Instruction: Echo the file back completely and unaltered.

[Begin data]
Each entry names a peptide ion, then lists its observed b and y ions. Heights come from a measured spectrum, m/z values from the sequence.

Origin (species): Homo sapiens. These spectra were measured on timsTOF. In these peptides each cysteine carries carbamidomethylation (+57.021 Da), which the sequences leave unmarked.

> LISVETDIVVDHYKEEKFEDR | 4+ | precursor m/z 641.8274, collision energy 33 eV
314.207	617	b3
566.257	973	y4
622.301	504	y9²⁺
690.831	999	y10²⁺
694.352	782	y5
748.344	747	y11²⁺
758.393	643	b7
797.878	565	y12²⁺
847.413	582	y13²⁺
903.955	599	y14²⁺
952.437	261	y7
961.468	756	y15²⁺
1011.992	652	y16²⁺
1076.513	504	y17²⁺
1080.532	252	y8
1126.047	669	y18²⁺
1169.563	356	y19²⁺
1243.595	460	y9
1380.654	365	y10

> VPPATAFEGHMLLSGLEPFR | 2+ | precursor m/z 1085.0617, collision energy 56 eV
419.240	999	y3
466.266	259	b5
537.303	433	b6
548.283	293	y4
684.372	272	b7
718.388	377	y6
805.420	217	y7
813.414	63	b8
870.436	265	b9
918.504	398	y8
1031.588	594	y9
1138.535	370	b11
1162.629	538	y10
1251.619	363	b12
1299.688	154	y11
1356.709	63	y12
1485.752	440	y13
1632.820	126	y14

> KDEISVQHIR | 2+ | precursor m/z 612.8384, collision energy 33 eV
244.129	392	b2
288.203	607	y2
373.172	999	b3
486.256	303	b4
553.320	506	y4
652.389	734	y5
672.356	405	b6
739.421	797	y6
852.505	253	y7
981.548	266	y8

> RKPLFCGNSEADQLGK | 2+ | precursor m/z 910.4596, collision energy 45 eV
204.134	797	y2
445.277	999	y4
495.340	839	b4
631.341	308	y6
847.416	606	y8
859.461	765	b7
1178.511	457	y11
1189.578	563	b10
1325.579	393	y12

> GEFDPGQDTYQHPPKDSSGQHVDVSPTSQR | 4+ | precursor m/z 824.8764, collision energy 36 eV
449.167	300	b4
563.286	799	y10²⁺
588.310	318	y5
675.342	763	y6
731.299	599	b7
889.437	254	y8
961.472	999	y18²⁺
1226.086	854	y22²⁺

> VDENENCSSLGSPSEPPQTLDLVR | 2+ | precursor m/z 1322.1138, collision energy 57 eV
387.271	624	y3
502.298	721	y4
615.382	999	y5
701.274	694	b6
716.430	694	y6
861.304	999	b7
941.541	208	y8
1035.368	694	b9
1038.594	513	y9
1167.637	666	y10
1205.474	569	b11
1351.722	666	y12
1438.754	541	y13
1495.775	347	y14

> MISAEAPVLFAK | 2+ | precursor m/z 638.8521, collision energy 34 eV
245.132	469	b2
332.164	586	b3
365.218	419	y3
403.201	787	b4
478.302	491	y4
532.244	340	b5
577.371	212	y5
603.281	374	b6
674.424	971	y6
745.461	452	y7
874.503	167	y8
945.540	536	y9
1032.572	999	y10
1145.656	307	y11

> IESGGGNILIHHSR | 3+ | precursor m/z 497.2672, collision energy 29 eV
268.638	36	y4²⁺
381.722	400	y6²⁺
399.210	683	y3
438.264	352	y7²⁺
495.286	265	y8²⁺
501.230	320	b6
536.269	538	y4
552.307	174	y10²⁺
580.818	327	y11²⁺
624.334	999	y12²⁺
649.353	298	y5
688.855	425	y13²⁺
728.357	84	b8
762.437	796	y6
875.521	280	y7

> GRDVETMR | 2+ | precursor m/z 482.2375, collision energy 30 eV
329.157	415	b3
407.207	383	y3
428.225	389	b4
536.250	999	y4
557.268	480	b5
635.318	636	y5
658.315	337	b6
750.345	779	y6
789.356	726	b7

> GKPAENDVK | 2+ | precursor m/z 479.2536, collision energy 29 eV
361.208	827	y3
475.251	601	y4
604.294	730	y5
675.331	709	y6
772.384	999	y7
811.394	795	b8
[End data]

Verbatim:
Each entry names a peptide ion, then lists its observed b and y ions. Heights come from a measured spectrum, m/z values from the sequence.

Origin (species): Homo sapiens. These spectra were measured on timsTOF. In these peptides each cysteine carries carbamidomethylation (+57.021 Da), which the sequences leave unmarked.

> LISVETDIVVDHYKEEKFEDR | 4+ | precursor m/z 641.8274, collision energy 33 eV
314.207	617	b3
566.257	973	y4
622.301	504	y9²⁺
690.831	999	y10²⁺
694.352	782	y5
748.344	747	y11²⁺
758.393	643	b7
797.878	565	y12²⁺
847.413	582	y13²⁺
903.955	599	y14²⁺
952.437	261	y7
961.468	756	y15²⁺
1011.992	652	y16²⁺
1076.513	504	y17²⁺
1080.532	252	y8
1126.047	669	y18²⁺
1169.563	356	y19²⁺
1243.595	460	y9
1380.654	365	y10

> VPPATAFEGHMLLSGLEPFR | 2+ | precursor m/z 1085.0617, collision energy 56 eV
419.240	999	y3
466.266	259	b5
537.303	433	b6
548.283	293	y4
684.372	272	b7
718.388	377	y6
805.420	217	y7
813.414	63	b8
870.436	265	b9
918.504	398	y8
1031.588	594	y9
1138.535	370	b11
1162.629	538	y10
1251.619	363	b12
1299.688	154	y11
1356.709	63	y12
1485.752	440	y13
1632.820	126	y14

> KDEISVQHIR | 2+ | precursor m/z 612.8384, collision energy 33 eV
244.129	392	b2
288.203	607	y2
373.172	999	b3
486.256	303	b4
553.320	506	y4
652.389	734	y5
672.356	405	b6
739.421	797	y6
852.505	253	y7
981.548	266	y8

> RKPLFCGNSEADQLGK | 2+ | precursor m/z 910.4596, collision energy 45 eV
204.134	797	y2
445.277	999	y4
495.340	839	b4
631.341	308	y6
847.416	606	y8
859.461	765	b7
1178.511	457	y11
1189.578	563	b10
1325.579	393	y12

> GEFDPGQDTYQHPPKDSSGQHVDVSPTSQR | 4+ | precursor m/z 824.8764, collision energy 36 eV
449.167	300	b4
563.286	799	y10²⁺
588.310	318	y5
675.342	763	y6
731.299	599	b7
889.437	254	y8
961.472	999	y18²⁺
1226.086	854	y22²⁺

> VDENENCSSLGSPSEPPQTLDLVR | 2+ | precursor m/z 1322.1138, collision energy 57 eV
387.271	624	y3
502.298	721	y4
615.382	999	y5
701.274	694	b6
716.430	694	y6
861.304	999	b7
941.541	208	y8
1035.368	694	b9
1038.594	513	y9
1167.637	666	y10
1205.474	569	b11
1351.722	666	y12
1438.754	541	y13
1495.775	347	y14

> MISAEAPVLFAK | 2+ | precursor m/z 638.8521, collision energy 34 eV
245.132	469	b2
332.164	586	b3
365.218	419	y3
403.201	787	b4
478.302	491	y4
532.244	340	b5
577.371	212	y5
603.281	374	b6
674.424	971	y6
745.461	452	y7
874.503	167	y8
945.540	536	y9
1032.572	999	y10
1145.656	307	y11

> IESGGGNILIHHSR | 3+ | precursor m/z 497.2672, collision energy 29 eV
268.638	36	y4²⁺
381.722	400	y6²⁺
399.210	683	y3
438.264	352	y7²⁺
495.286	265	y8²⁺
501.230	320	b6
536.269	538	y4
552.307	174	y10²⁺
580.818	327	y11²⁺
624.334	999	y12²⁺
649.353	298	y5
688.855	425	y13²⁺
728.357	84	b8
762.437	796	y6
875.521	280	y7

> GRDVETMR | 2+ | precursor m/z 482.2375, collision energy 30 eV
329.157	415	b3
407.207	383	y3
428.225	389	b4
536.250	999	y4
557.268	480	b5
635.318	636	y5
658.315	337	b6
750.345	779	y6
789.356	726	b7

> GKPAENDVK | 2+ | precursor m/z 479.2536, collision energy 29 eV
361.208	827	y3
475.251	601	y4
604.294	730	y5
675.331	709	y6
772.384	999	y7
811.394	795	b8